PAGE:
How to Answer Ordering Questions on the LSAT
You will encounter ordering questions on the LSAT/ When you’ve assembled your game board to the best of your abilities and within a reasonable time frame (about four to five minutes), you’re ready to tackle the set of five to eight questions that follow the ordering game’s facts and rules.
Substitute condition questions
Since 2009, a new question type has cropped up in the analytical reasoning section of the LSAT. It asks you to choose a condition in the answer choices that could replace one of the original conditions without changing anything about the orders. This new twist on analyzing conditions appears in some grouping games, but it’s more common in ordering games.
It’s unlikely to appear more than once on your LSAT, and it’s often the last question in the set, which is great because by the last question, you’ve established several possible orderings to draw from. Here’s an example:
A circus performer includes exactly six activities in an act — bungee jumping, flame throwing, juggling, lion taming, sword swallowing, and trapeze swinging. The performer carries out each activity one at a time and no more than once during the act. The order in which the performer carries out the activities is subject to the following conditions:
Lion taming occurs before bungee jumping.
Flame throwing occurs immediately before bungee jumping.
Trapeze swinging occurs before sword swallowing.
Trapeze swinging occurs either immediately before or immediately after juggling.
Which one of the following, if substituted for the condition that trapeze swinging occurs before sword swallowing, would have the same effect on determining the order of the performer’s act?

(A)Sword swallowing occurs before juggling.

(B)Sword swallowing occurs before flame throwing.

(C)Juggling occurs before sword swallowing.

(D)Sword swallowing occurs either immediately before or immediately after juggling.

(E)Sword swallowing may not occur first, second, or third.
To answer this question, create a game board:

List the game pieces: B, F, J, L, S, and T.

Create a box chart with six columns numbered 1 through 6.

Record the first rule: L → B.

Record the second rule: FB.

Record the third rule: T → S.

Record the fourth rule: TJ or JT.

Extend the board by entering on the chart where pieces don’t fit and by combining rules, such as L → FB and TJ/JT → S.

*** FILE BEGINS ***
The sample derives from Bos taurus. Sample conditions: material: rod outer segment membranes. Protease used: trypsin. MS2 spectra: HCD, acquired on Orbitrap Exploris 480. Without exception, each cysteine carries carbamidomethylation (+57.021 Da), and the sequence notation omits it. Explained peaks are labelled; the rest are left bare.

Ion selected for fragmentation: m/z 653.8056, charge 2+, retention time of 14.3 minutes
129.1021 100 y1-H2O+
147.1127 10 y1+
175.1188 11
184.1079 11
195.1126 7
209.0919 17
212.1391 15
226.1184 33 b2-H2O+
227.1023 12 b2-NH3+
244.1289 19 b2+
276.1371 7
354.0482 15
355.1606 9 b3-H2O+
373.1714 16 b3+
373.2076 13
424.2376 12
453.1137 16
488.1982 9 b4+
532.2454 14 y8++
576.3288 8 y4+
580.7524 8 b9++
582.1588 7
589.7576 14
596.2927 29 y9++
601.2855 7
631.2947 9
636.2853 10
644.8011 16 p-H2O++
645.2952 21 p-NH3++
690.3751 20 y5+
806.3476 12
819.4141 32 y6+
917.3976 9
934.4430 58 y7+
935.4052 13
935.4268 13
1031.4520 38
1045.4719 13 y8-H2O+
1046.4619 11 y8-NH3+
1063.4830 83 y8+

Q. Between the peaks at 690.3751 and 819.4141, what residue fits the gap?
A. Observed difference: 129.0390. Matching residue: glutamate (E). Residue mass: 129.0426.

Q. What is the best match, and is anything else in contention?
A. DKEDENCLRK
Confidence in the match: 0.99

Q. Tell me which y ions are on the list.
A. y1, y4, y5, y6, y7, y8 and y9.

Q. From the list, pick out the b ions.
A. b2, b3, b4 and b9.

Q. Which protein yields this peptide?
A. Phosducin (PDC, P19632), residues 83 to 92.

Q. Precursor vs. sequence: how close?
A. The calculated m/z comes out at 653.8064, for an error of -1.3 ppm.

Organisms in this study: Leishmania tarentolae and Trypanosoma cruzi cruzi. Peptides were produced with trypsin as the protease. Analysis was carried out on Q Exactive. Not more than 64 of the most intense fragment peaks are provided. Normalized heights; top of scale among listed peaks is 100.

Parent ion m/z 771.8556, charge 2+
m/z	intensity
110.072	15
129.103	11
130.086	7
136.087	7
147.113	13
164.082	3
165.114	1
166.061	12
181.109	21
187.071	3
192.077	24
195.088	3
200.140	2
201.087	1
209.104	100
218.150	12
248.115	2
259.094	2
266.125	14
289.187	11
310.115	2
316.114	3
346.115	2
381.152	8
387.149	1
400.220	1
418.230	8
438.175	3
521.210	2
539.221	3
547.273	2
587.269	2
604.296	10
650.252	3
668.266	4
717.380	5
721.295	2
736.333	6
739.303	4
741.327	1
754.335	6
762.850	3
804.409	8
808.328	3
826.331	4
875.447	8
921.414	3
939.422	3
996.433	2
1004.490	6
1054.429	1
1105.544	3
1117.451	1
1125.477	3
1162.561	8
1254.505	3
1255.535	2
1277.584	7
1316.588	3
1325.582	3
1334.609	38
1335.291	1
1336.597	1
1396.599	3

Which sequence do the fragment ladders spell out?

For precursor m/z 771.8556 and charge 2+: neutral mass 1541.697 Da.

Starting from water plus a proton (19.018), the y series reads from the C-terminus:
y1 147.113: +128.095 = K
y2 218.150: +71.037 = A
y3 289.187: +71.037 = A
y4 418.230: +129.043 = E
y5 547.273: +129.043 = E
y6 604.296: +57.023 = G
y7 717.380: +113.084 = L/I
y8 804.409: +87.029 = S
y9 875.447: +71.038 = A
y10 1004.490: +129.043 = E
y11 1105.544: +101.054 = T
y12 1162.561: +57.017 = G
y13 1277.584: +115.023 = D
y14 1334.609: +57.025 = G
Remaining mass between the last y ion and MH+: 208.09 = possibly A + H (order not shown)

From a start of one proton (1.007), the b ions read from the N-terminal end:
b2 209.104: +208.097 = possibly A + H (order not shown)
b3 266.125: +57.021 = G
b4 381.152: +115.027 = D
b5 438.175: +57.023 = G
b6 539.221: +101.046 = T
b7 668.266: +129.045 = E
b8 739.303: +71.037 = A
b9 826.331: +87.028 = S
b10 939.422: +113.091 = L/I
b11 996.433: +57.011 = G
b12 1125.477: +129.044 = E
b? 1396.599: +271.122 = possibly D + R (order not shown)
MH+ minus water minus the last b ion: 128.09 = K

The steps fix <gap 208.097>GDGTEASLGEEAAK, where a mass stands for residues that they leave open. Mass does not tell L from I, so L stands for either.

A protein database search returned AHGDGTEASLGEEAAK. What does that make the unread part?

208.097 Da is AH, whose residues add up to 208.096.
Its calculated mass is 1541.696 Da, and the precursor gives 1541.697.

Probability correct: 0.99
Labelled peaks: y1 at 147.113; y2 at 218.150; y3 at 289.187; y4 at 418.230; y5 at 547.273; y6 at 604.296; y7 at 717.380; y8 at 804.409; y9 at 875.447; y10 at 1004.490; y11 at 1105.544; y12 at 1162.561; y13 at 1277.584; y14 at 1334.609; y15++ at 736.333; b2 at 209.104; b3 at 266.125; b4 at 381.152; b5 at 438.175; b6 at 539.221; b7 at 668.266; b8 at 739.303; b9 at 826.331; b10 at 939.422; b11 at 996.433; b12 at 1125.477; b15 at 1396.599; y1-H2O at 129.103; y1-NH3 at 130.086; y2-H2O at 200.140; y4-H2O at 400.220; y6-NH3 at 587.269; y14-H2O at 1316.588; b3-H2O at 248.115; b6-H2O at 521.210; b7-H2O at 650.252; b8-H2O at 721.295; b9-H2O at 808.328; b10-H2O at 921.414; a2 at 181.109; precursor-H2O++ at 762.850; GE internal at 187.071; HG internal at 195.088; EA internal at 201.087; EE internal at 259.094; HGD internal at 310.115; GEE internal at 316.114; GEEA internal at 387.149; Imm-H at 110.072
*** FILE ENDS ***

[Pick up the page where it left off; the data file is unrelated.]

Consider possible orderings.
The board looks something like this:
Here are the steps to answering questions that ask for a substitute condition:

Determine what effect the original condition has on the board.
It places T before S.

Check the answers to see which one would place T before S in all orderings.

Eliminate answers that don’t jibe with your game board.
Choice (E) has to be wrong because S can be third in some orderings. Choice (A) puts S before T in all orderings, so it’s out.

Rule out answers that don’t have the same effect on the orderings as the original.
Choice (B) affects the order of S and F, but it doesn’t put T before S in all orderings. You could have LSFBTJ, which doesn’t maintain the third condition that T occurs before S. Choice (D) swaps S for T, which doesn’t ensure that T occurs before S in all orderings.

Check the remaining answers to determine whether they affect the orders in the same way.
Choice (C) looks promising. Notice that whatever holds true for T is also true for J. The two acts, which are always consecutive, may hold the same positions, regardless of the orderings.
Therefore, Choice (C) provides the same condition as the one that requires T to occur before S. T is interchangeable with J, so pick the answer that exchanges T for J in the original third condition. Choice (C) is correct.
Completely determined order questions
Another, even less common question is one that asks you to choose the condition that would allow you to create an exact ordering of the pieces. This question type may appear in an ordering set. The ordering game’s conditions narrowed the possible orderings to these:
And you may be asked this question:
The order in which the orchestra plays the musical pieces at the holiday concert is completely determined if which one of the following is true?

(A)The polka is played second.

(B)The concerto is played first.

(C)The march is played last.

(D)The waltz is played fourth.

(E)The sonata is played last.
Attack this question methodically:

Eliminate obviously incorrect answers.
Choice (E) can’t be right. The orchestra never plays the sonata last. Also notice that P can never be second, so Choice (A) is wrong. If P were second, C would have to be first, but that would put C before A and P before W, which violates the condition that A is before C when P is before W.

Dismiss conditions that could apply to more than one possible order.
Many of the possible orders have C in the first spot and M last, so Choices (B) and (C) are incorrect.

Check the remaining answer.
The last order on the chart is the only one with W in the fourth spot. When the waltz is fourth, all the other pieces fall into place. The four spots after W have to be filled by S, R, T, and M, so P and A have to join C in the first three spots. P comes before W, and when P is before W, A is before C.
So A has to be first and C second. With C second, S has to be sixth, and R, T, and M fit into the fifth, seventh, and eighth spots, respectively, to retain their relative order. Choice (D) is the answer.